Only two of the 58,253 names displayed this week in the grassy lot next to Safeway belong to people from Juneau. But stark white letters against the hard black surface of The Moving Wall inspired pride in the people who braved Sunday's steady rain to dedicate its visit.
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"The wall is here. The wall is yours. Enjoy it," said American Legion Post 25 Post Commander in the ceremony marking the third visit to Juneau of the half-size replica of the Vietnam Veterans Memorial in Washington, D.C. The names include 57 Alaskans.
He solemnly read the roll call of the 10 from Southeast Alaska who never returned from the longest military conflict in U.S. history.
Southeast Alaska Natives also held a ceremony at The Moving Wall later in the afternoon. Anyone will be able to visit it through noon Saturday when it begins to come down for a visit to Idaho.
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Learn more at the official site www.themovingwall.org.
"Tears still come," said Clara Sperl, lingering near the name of her son, Donald Sperl, similar to what she and her husband did at the memorial in the nation's capital. Like Charles F. Gamble Jr., of Juneau, Sperl didn't make it back.
"He got there on his 21st birthday," his mother said.
"He was an unarmed medic," Walter Sperl said of his son, a 1965 graduate of Juneau-Douglas High School. Speaking with a faint smile, he talked about how his son had gone to the University of Alaska Fairbanks and was near the top of his class at Fort Sam Houston before going to Vietnam.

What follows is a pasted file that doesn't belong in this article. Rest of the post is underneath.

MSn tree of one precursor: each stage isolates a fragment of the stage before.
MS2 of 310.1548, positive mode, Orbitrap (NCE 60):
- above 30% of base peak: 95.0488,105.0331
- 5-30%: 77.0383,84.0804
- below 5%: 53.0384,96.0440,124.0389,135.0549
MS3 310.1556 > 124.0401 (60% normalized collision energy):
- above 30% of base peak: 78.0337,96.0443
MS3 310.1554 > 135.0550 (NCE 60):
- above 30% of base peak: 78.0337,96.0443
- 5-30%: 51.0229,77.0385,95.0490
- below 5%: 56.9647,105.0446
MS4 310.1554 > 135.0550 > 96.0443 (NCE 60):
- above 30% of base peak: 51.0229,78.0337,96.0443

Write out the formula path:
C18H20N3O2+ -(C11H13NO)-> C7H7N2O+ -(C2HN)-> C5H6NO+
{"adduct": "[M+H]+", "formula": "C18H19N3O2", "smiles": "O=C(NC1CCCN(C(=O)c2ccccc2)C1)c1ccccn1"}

He died on May 8, 1968, his father said.
Sperl's sister, Moretta Rieger, said friends have etched her brother's name, and she has seen pictures of the wall in Washington. Still, her face was wet, despite the umbrella sheltering her from the rain.
"It's an emotional experience," she said. "Until you see it, it's hard to fathom it."
John Devitt, a Vietnam veteran, built the replica wall with veterans Gerry Haver and Norris Shears, and began displaying it in 1984. Devitt was in Sunday's crowd after bringing The Moving Wall to Juneau in 1985 and 1995, he said.
The memorial it depicts was controversial at its 1982 dedication, but after 23 years on the road from April through November with the replica, he has never heard a negative comment, he said. People leave things at the wall, so it leaves communities heavier than it arrived.
"Letters, photos, toys," he said, "even some weapons." Everything collected over 23 years is in a warehouse. "We're looking at building a museum to display it."
He said a Los Angeles Times reporter was doing a story about things people leave at The Moving Wall. When a photographer came to take a picture, he said the man told him he didn't see how people could get emotional about the things that people leave for people he didn't know. "I went back later and saw tears in his eyes."
Devitt said he was inspired to create the replica after attending the memorial's dedication.
"I was proud of the guys I served with," he said. "No one had ever talked about pride (among Vietnam veterans) before. I felt pride for the first time."
"Patriotism was never in doubt," said Howard Colbert of the Disabled American Veterans of the names of those who "made the ultimate sacrifice for their nation."
"They are my brothers," he added. "I personally served with the best men of honor."
The memorial replica isn't just for people who served, but a tribute to the people who put their lives on the line so others could be free.
"They gave their all so you can be free to view their wall," he said.
Walter Sperl said he appreciates the visit.
"Well, Donald came back home," he said.
Tony Carroll can be reached at email@example.com.